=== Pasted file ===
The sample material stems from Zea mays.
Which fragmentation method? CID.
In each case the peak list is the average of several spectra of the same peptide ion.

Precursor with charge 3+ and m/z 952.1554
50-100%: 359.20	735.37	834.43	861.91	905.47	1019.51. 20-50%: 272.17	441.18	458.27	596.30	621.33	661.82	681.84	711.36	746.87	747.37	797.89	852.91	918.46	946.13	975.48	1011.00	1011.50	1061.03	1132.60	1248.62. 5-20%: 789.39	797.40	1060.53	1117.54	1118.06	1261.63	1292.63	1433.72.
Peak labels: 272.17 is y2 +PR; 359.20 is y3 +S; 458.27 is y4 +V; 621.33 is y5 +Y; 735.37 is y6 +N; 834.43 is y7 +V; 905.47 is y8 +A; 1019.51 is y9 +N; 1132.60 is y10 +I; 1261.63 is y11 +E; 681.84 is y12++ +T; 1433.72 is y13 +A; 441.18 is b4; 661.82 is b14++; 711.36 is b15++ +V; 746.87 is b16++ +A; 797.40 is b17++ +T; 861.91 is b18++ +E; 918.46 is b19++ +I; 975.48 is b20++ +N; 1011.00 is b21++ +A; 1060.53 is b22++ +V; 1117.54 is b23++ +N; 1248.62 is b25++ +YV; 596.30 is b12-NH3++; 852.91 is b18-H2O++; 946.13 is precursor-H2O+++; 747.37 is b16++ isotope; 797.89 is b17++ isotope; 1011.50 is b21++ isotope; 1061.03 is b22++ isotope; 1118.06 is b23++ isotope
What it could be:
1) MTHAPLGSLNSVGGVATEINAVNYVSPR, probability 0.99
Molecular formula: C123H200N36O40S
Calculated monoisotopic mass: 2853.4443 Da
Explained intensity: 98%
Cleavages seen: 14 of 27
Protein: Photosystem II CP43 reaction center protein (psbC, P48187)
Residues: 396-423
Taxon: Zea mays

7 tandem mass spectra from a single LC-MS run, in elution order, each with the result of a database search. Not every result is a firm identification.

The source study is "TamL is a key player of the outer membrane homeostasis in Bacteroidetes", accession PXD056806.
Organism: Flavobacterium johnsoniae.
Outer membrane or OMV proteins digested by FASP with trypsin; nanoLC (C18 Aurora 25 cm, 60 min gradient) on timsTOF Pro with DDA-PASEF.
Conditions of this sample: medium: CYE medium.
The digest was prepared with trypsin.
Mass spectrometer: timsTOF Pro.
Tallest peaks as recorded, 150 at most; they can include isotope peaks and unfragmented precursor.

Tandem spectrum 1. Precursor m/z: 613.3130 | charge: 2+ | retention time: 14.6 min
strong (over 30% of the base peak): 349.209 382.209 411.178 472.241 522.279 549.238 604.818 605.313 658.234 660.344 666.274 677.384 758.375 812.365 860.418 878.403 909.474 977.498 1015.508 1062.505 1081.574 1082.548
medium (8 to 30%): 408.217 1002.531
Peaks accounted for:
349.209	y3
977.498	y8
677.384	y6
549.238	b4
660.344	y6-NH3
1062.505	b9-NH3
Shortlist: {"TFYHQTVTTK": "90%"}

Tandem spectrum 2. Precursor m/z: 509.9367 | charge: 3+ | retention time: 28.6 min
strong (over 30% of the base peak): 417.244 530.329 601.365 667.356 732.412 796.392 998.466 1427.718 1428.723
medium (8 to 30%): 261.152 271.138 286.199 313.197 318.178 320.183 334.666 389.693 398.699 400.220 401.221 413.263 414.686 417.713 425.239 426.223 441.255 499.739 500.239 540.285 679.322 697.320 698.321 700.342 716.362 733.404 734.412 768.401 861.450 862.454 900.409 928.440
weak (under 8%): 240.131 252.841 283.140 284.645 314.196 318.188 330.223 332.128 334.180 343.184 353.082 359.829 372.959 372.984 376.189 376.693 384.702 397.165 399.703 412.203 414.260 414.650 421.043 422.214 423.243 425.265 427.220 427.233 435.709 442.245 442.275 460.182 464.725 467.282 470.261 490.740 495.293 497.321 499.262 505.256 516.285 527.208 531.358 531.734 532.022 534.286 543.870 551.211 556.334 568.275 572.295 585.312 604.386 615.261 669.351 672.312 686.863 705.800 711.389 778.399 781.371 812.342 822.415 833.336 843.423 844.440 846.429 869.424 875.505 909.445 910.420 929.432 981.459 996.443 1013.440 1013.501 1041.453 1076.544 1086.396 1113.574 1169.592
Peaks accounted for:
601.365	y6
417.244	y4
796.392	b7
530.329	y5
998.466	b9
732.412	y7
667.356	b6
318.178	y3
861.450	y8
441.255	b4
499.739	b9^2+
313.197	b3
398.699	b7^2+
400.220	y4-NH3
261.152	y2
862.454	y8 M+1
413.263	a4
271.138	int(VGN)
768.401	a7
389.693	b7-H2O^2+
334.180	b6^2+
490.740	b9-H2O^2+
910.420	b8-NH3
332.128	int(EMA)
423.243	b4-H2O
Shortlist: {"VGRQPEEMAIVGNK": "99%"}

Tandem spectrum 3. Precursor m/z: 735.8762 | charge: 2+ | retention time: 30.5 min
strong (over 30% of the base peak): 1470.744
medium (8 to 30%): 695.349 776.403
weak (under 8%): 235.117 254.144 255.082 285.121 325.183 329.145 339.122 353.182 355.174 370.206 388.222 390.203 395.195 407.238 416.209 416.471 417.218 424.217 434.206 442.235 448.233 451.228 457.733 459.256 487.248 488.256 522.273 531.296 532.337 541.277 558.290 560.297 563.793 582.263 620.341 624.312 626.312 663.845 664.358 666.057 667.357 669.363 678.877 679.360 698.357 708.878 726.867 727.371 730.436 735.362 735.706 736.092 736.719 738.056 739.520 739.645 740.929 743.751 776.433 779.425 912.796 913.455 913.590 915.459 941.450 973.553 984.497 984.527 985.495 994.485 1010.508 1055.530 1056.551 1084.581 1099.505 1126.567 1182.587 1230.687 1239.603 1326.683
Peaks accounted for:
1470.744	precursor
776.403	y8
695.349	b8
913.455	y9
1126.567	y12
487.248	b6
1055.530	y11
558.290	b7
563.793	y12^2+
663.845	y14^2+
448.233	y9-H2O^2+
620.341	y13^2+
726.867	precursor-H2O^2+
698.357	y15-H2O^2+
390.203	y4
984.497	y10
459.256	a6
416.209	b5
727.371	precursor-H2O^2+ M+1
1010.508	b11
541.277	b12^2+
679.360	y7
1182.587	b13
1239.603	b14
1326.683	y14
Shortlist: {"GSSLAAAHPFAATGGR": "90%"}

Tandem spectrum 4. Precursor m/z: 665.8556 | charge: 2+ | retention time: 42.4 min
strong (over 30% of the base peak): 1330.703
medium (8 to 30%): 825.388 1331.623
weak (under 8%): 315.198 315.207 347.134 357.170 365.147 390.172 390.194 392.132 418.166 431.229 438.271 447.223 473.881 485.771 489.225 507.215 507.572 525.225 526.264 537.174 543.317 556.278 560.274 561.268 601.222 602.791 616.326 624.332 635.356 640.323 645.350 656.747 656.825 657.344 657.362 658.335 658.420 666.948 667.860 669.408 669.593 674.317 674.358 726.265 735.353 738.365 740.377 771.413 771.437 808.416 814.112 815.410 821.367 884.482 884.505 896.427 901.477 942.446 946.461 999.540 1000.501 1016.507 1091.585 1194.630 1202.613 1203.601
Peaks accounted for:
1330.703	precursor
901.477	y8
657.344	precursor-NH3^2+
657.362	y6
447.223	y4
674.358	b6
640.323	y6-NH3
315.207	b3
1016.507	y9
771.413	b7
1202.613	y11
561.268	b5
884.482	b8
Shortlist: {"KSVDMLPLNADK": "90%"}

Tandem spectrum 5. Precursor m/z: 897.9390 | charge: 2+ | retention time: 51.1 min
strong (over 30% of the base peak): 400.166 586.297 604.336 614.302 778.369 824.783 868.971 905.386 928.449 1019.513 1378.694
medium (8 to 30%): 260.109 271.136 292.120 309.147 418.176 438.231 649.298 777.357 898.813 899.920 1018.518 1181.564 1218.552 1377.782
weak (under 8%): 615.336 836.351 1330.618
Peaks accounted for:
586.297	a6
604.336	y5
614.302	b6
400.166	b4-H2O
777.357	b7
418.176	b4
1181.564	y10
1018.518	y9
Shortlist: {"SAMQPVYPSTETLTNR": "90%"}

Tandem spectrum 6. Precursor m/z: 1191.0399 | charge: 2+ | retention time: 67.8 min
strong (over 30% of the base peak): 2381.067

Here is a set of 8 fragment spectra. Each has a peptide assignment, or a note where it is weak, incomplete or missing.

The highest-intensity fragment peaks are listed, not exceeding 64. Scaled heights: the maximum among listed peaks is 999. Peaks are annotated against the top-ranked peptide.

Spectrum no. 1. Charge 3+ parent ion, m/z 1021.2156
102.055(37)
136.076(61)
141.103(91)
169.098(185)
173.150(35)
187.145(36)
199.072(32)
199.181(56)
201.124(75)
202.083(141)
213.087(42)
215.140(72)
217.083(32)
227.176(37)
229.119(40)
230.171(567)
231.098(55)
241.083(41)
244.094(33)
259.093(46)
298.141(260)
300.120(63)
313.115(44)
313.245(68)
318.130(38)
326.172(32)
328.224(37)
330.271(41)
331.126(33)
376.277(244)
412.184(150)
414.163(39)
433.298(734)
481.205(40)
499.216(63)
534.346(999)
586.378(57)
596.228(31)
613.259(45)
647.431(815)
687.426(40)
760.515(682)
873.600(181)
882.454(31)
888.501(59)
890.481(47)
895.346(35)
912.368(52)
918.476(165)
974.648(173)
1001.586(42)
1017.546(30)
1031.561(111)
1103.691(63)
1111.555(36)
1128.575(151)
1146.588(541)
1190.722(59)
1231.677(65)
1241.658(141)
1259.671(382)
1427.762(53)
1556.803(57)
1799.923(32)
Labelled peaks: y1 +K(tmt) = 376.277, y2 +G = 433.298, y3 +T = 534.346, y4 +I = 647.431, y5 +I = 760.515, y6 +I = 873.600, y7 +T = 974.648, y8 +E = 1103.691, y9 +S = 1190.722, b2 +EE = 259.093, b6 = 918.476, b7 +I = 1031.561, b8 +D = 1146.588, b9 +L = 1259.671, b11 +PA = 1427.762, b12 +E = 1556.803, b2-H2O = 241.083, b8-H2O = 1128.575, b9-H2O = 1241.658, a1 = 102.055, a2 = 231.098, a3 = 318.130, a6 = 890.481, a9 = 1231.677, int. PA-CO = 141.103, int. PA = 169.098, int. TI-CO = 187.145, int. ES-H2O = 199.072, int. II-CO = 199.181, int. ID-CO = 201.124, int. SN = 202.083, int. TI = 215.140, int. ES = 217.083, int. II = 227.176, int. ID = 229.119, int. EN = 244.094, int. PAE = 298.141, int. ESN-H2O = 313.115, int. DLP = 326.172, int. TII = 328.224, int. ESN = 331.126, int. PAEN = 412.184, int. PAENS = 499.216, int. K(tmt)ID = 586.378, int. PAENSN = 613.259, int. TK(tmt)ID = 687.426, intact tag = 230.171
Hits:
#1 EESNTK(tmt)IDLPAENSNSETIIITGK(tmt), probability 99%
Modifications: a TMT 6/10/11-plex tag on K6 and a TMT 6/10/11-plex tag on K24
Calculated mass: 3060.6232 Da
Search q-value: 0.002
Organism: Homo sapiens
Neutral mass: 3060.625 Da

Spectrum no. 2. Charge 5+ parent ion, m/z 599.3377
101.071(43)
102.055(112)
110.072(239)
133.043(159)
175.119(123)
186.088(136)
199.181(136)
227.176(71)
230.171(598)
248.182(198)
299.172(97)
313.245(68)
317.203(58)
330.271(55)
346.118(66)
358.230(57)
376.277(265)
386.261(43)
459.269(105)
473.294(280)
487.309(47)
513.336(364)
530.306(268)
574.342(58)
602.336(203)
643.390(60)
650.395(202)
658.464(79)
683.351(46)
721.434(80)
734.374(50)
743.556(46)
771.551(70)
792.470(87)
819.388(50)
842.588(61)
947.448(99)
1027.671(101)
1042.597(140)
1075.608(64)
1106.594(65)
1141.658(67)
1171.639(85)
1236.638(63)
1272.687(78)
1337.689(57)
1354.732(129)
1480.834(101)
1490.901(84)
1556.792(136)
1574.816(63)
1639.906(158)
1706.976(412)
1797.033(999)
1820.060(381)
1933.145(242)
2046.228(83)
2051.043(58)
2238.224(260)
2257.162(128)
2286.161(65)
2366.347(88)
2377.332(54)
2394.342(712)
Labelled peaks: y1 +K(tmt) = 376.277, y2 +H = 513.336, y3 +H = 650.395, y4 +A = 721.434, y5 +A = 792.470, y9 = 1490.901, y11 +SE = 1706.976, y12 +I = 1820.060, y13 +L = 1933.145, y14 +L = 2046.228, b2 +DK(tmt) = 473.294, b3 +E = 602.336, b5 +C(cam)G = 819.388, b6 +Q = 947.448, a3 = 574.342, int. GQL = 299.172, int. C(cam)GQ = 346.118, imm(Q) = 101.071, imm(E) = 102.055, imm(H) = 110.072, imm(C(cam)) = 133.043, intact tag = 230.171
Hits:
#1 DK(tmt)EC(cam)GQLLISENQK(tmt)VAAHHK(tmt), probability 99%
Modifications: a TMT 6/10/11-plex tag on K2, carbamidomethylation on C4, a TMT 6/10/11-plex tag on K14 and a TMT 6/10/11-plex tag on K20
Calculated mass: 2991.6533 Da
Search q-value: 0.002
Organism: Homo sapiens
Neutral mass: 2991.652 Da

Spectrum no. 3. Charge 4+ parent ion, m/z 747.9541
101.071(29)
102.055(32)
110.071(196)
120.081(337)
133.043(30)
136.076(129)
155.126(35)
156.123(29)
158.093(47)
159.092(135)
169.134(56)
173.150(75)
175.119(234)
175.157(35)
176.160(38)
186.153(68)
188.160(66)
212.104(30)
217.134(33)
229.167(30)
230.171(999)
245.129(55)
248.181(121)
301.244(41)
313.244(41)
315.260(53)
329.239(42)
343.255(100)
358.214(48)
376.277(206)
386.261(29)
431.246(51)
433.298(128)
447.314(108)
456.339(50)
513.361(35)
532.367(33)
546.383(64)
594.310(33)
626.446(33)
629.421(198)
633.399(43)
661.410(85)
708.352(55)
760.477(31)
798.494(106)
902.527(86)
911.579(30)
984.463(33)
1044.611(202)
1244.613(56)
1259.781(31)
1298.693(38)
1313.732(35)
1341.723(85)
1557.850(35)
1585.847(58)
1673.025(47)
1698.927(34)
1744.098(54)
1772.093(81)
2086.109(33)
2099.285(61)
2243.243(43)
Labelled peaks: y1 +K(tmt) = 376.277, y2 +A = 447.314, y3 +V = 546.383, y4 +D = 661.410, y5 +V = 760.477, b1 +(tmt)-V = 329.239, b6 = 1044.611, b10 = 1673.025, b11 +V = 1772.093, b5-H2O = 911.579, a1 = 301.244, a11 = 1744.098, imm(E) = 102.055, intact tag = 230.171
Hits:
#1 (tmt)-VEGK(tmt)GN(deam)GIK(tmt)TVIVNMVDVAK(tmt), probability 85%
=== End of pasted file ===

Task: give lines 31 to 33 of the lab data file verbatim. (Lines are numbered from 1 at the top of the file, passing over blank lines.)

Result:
549.238	b4
660.344	y6-NH3
1062.505	b9-NH3